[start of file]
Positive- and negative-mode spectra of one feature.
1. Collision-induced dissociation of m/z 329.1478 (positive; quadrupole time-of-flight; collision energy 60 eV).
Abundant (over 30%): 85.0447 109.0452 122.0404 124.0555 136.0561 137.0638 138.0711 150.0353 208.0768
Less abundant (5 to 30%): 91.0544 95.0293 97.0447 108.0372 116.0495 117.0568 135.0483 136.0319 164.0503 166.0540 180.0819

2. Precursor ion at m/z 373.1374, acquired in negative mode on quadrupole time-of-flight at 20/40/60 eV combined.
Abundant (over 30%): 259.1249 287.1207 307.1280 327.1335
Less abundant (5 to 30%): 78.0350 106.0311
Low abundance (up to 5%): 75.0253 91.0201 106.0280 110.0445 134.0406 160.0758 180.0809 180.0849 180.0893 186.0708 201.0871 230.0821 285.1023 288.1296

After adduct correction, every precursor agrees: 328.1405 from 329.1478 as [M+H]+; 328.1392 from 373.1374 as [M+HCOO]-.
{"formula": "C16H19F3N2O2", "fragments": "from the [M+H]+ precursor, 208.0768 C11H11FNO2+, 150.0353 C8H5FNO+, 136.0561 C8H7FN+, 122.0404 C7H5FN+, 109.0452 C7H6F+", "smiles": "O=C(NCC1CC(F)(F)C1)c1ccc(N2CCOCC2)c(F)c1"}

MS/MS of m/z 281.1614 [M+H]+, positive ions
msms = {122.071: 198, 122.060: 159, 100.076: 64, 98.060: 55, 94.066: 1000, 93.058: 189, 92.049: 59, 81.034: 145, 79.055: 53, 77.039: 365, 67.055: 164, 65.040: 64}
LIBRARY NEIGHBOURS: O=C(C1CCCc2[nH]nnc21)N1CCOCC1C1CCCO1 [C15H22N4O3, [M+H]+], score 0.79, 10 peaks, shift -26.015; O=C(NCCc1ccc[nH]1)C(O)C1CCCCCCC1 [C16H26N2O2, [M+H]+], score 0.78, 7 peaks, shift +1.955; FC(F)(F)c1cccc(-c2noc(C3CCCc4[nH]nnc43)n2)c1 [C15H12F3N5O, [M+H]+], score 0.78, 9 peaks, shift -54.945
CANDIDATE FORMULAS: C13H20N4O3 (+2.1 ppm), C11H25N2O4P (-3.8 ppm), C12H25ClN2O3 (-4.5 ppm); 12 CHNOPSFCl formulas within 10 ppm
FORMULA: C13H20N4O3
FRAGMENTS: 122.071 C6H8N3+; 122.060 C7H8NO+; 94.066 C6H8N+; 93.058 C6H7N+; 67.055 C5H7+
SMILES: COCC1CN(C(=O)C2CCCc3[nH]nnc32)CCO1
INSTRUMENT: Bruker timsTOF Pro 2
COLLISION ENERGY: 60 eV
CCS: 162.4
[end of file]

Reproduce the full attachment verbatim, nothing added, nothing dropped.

Positive- and negative-mode spectra of one feature.
1. Collision-induced dissociation of m/z 329.1478 (positive; quadrupole time-of-flight; collision energy 60 eV).
Abundant (over 30%): 85.0447 109.0452 122.0404 124.0555 136.0561 137.0638 138.0711 150.0353 208.0768
Less abundant (5 to 30%): 91.0544 95.0293 97.0447 108.0372 116.0495 117.0568 135.0483 136.0319 164.0503 166.0540 180.0819

2. Precursor ion at m/z 373.1374, acquired in negative mode on quadrupole time-of-flight at 20/40/60 eV combined.
Abundant (over 30%): 259.1249 287.1207 307.1280 327.1335
Less abundant (5 to 30%): 78.0350 106.0311
Low abundance (up to 5%): 75.0253 91.0201 106.0280 110.0445 134.0406 160.0758 180.0809 180.0849 180.0893 186.0708 201.0871 230.0821 285.1023 288.1296

After adduct correction, every precursor agrees: 328.1405 from 329.1478 as [M+H]+; 328.1392 from 373.1374 as [M+HCOO]-.
{"formula": "C16H19F3N2O2", "fragments": "from the [M+H]+ precursor, 208.0768 C11H11FNO2+, 150.0353 C8H5FNO+, 136.0561 C8H7FN+, 122.0404 C7H5FN+, 109.0452 C7H6F+", "smiles": "O=C(NCC1CC(F)(F)C1)c1ccc(N2CCOCC2)c(F)c1"}

MS/MS of m/z 281.1614 [M+H]+, positive ions
msms = {122.071: 198, 122.060: 159, 100.076: 64, 98.060: 55, 94.066: 1000, 93.058: 189, 92.049: 59, 81.034: 145, 79.055: 53, 77.039: 365, 67.055: 164, 65.040: 64}
LIBRARY NEIGHBOURS: O=C(C1CCCc2[nH]nnc21)N1CCOCC1C1CCCO1 [C15H22N4O3, [M+H]+], score 0.79, 10 peaks, shift -26.015; O=C(NCCc1ccc[nH]1)C(O)C1CCCCCCC1 [C16H26N2O2, [M+H]+], score 0.78, 7 peaks, shift +1.955; FC(F)(F)c1cccc(-c2noc(C3CCCc4[nH]nnc43)n2)c1 [C15H12F3N5O, [M+H]+], score 0.78, 9 peaks, shift -54.945
CANDIDATE FORMULAS: C13H20N4O3 (+2.1 ppm), C11H25N2O4P (-3.8 ppm), C12H25ClN2O3 (-4.5 ppm); 12 CHNOPSFCl formulas within 10 ppm
FORMULA: C13H20N4O3
FRAGMENTS: 122.071 C6H8N3+; 122.060 C7H8NO+; 94.066 C6H8N+; 93.058 C6H7N+; 67.055 C5H7+
SMILES: COCC1CN(C(=O)C2CCCc3[nH]nnc32)CCO1
INSTRUMENT: Bruker timsTOF Pro 2
COLLISION ENERGY: 60 eV
CCS: 162.4